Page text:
Both the JP Morgan and the Schroder portfolios are based on a ‘bottom-up’ approach of selecting individual companies, rather than being driven by a ‘top down’ assessment of macro-economic factors. This can perhaps be seen via an element of ‘overlap’ in stock choice: as at the end of May, Schroder UK Mid Cap investment trust’s largest individual exposures were Dunelm Group (4.8%) and Games Workshop (3.4%), with Spectris (3.3%), Telecom Plus (3.3%) and Diploma (3.2%) making up the top five.
Nevertheless, an analysis of broader business sectors shows greater divergence – in part reflecting the different benchmarks – with the Schroder portfolio featuring an overweight position in Industrials (29.1% of the total), Consumer Services (22%) and Consumer Goods (12.4%). By contrast, Andy Brough was underweight in Financials (21.8%). A 12% discount to NAV also appears to undervalue the potential for the UK to successfully embrace Brexit, to survive Covid-19 and for a portfolio of medium or smaller sized businesses to outperform larger ones.
Looking beyond those two well-diversified investment trusts, the reader might be interested in a higher risk-reward investment in UK smaller companies: Strategic Equity investment trust which endeavours to combine the best elements of public equity investors (who typically seek growth in attractively valued businesses) with the main focus of private equity investors (corporate activity and financial engineering). Managed by Jeff Harris and Adam Khanbhai since February 2017, they seek to work with the management of their limited list of investee companies with the objective of enhancing shareholder value. Although not constrained by size, the normal maximum number of portfolio constituents would be 25 - selected from the FTSE Small Cap and AIM segments of the London stock exchange, but also potentially including unquoted investments.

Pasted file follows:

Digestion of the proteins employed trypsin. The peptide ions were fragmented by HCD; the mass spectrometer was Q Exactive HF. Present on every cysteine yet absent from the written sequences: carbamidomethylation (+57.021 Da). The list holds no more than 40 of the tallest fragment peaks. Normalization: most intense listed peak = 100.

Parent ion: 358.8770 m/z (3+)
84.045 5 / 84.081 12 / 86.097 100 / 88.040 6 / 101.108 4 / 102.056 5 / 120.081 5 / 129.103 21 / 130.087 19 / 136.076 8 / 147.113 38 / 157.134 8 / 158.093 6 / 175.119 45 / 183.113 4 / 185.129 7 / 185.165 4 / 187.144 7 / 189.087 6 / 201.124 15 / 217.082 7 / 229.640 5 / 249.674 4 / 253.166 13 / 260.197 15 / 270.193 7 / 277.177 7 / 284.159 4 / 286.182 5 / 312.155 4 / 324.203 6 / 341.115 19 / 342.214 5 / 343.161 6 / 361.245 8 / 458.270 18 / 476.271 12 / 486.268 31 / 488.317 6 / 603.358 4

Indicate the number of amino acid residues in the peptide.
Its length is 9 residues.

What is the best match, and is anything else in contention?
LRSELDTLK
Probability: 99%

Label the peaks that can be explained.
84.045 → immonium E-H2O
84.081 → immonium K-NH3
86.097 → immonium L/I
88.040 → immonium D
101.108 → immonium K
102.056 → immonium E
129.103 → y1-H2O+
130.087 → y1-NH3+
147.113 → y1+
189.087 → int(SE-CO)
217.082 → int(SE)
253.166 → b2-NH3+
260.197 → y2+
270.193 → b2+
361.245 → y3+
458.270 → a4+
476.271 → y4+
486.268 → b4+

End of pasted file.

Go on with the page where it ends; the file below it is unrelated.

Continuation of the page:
Currently the portfolio has 21 constituents, and the concentrated persona is evidenced by the top ten holdings accounting for almost 70% of total worth. As at 31 March 2020, the largest sectors by business activities were: Healthcare (27.8%of the portfolio), Support Services (16.5%), Technology (15%) and Financials (12.4%). But, more significant are the size of the ten largest individual holdings: Equiniti (11.9% of NAV), Clinigen (10.4%), Tribal (7.4%), Ergomed (6.8%), XPS Pensions (6.1%), Tyman (6%), Alliance Pharma and Medica (5.3% each), Wilmington (4.9%) and Brooks MacDonald (4.7%). In looking at these ten stocks, there is a distinct flavour of growth at reasonable value in prospect – with forward-looking (albeit difficult to quantify post-Covid 19) earnings multiples between 8 and 18. Strategic Equity’s prime attraction is that its share price of just under £2 seems to significantly undervalue (current discount 19%) the net asset worth of the trust’s portfolio.
Finally, it should be reiterated that the author is not making specific investment recommendations – but would rather encourage the reader to carry out their own investigation into prospective stock exchange investments, and consider the above mentioned trusts by reference to their own personal circumstances, individual objectives and appetite for risk-reward.
The Writer's views are their own, not a representation of London South East's. No advice is inferred or given. If you require financial advice, please seek an Independent Financial Adviser.